The return of ROTC
sfbg.com | Apr 28th 2011
The almost-certain end to the military's discrimination against lesbians and gay men is causing all kinds of educational institutions to take another look at ROTC programs, the latest being Stanford , which scrapped the on-campus military training regime during the waning days of the Vietnam War.
I'm not going to get into an anti-military rant here (tho I could), but in a sense, the "don't ask, don't tell" bullshit has given us on the left an easy way out: As long as the military discriminates -- and by definition it does -- then it doesn't belong in our schools. I'm okay with that, but I also think we need to go a bit deeper here, and ask:
At what age, and under what circumstances, is it okay for military recruiters and recruitment programs to go after young people?
It's all the more imperative today, since college is becoming unaffordable for so many -- and military programs like ROTC, with their ample scholarships, have to be tempting.
I'd start with a basic premise: No recruiters should have access to kids under 18, anywhere, any time. That means no JROTC programs in high schools. Kids that young are too easily swayed by uniforms and bravado; they need to learn to think before they decide they might want to die.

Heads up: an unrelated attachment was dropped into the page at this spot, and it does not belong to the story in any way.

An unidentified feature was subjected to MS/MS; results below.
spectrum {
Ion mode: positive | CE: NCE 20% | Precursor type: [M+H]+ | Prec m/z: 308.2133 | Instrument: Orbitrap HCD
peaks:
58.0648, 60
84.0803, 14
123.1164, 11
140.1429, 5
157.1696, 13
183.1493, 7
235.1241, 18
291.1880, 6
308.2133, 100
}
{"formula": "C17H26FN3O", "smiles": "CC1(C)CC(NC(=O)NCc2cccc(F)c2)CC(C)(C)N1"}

The law says you can enlist at 18, so I guess it's arguable that college kids can enlist while they study. But it seems to contracy to what college ought to be about. In fact, if it were up to me, I'd say nobody could join the military until he or she reaches 21. Old enough to drink, old enough to fight. We have decided as a society that college-age kids aren't mature enough to handle alcohol; it would seem like a no-brainer to conclude that they aren't old enough to make a fateful life decision.
ROTC in college? It still bothers me. Even after don't ask, don't tell is gone.
Original Page: http://www.sfbg.com/print/politics/2011/04/28/return-rotc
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